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Jeff Hull

Jeff Hull, a freelance writer in Huson, Montana, is the author of Streams of Consciousness, a collection of outdoor essays.

Type: Author | From: Audubon Magazine


Great post! I'm just starting

Great post! I'm just starting out in community management/marketing media and trying to learn how to do it well


“Until we have the courage to recognize cruelty for what it is--whether its victim is human or animal--we cannot expect things to be much better in this world... We cannot have peace among men whose hearts delight in killing any living creature. By every act that glorifies or even tolerates such moronic delight in killing we set back the progress of humanity.”
- Rachel Carson (1907-1964), author of Silent Spring

Pleasure from eloquent descriptions

While I will never be able to experience Yellowstone in winter myself because I am in a wheelchair due to multiple sclerosis, I love wolves and I got a lot of pleasure from reading Jeff's beautifully written article. I practically saw the wolves and other animals, as well as the scenery, in my mind's eye because they were described so well. I just want to say, "Thank you."


It just makes me sick that thewolves are being killed by Trophy hunters. Wolves ARE a very important part of our ecosystem and they deserve their lives. Wolves should NEVER has been delisted from being on the Endangered Species List. They are part of our Nation's Heritage and our nation should be ASHAMED!

Wolves belong

In New Mexico, we are trying to re-introduce the Lobo, Mexican Grey Wolf, into the Gila Wilderness in the southwestern part of our state. It has been a slow process. Have always been fascinated by wolves. Thanks for an interesting article on the Yellowstone wolves. Was not aware of the demise of the Druid pack.


Of course, now the 06 female is gone. Killed by a hunter outside the park. Wolf watching is getting harder as fewer wolves survive. There are only about thirty left in the northern range, where once there were 70 some. Now that is about how many remain in the entire park. Five of the nine packs that live most of the time inside Yellowstone have lost members to hunting and trapping just over the imaginary, invisible line that is the park border. Now Montana has made it illegal for the Fish and Game Dept. to even consider a small buffer zone around the park, and legal for land owners to kill any wolf on their property, at any time of the year. Also, it is now legal for hunters to use silencers while hunting wolves. Trappers have set traps inches from the park boundary. Many domestic dogs have been caught and injured. Meantime, hundreds of bison are being slaughtered by hunters lined up on the park border, shooting them as they cross. If they stagger back into the Park, they lie and die without even the mercy of a kill shot. Gut pile after gut pile litter the sides of the road leading to the park. The sage covered in blood. This is not a happy time for the world's oldest National Park. Write to Yellowstone, write to President Obama, write to your Congress people, write to Interior Secretary Salazar, write to Governor Steve Bullock in Montana.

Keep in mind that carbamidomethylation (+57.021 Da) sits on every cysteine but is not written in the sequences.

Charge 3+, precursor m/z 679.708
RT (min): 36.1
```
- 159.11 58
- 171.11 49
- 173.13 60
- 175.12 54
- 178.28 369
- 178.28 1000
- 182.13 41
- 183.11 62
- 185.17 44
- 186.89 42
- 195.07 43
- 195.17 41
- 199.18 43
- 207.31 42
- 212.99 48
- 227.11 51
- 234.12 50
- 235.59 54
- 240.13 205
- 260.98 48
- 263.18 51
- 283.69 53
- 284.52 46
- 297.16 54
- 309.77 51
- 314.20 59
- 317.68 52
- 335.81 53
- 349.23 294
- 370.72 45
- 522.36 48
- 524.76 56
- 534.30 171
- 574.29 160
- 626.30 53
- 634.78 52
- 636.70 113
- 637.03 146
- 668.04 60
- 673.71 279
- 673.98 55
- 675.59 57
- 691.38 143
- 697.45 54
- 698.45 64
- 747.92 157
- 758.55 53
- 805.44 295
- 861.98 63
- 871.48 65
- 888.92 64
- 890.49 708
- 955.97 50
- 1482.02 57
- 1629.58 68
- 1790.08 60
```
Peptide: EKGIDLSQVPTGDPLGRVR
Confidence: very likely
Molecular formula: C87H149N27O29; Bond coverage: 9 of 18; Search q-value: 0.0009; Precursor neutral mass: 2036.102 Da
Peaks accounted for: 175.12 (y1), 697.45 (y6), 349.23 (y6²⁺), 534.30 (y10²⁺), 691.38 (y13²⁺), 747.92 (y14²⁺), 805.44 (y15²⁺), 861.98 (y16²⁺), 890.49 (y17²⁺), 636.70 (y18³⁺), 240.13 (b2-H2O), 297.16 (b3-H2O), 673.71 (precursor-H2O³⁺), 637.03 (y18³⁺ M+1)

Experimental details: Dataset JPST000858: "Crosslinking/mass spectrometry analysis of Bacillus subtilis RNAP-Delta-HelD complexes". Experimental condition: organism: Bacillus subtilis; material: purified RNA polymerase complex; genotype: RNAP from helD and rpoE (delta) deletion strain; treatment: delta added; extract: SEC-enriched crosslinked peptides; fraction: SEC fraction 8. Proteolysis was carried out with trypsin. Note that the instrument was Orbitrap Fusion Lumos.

Susien suojelu !

Luonnoneläimillä on samat oikeudet kuin ihmisillä elämiseen !

Susien suojelu !

Luonnoneläimillä on samat oikeudet kuin ihmisillä elämiseen !


I come from ranching, pioneer families to this area. I have watched and learned much from the wolf. I have had them walk close and just look at me. I have seen the positive effects the reintroduction has had upon the entire area. The Park is no longer over-grazed, and we have healthier elk. We have increased vegetation, since the elk aren't over browsing any given area, so now there's vegetation for all species to benefit from. Beavers are increasing in numbers, since there are more willows now. The Riparian Areas are greatly improved, helping all forms of aquatic life. And the Trophic Cascade goes on and on. Wolves bring great joy to the millions of visitors. The wolf belongs here and deserves our respect and attention. WE are now facing a problem with the delisting of the wolf. It was done last year in a back-room deal, not in consultation with any scientist, in attempt to balance the Federal Budget. We have now lost 8 collared research wolves to the hunting seasons surrounding the Park. And the anti-wolf hunters are targeting the Yellowstone Wolves, specifically. It is vitally important for anyone who is concerned about the future of the wolf, to become vocal and advocate for them. You can do so by going to : National Wolfwatcher Coalition on Facebook-we have links to who to write/call and ideas on what you can do to help. Thank you. Kat Brekken, Eco-Education and Tourism Director for the NAtional Wolfwatcher Coalition.

Why is it wolves wound elk

Why is it wolves wound elk and let them suffer to come back and kill them later, fight until half a pack is wiped out (natures cure to overpopulation).TThan for the state to raise money on hunters with a less than 1% success rate? Is it better to be attacked by a fellow wolf or an instant painless death from a bullet?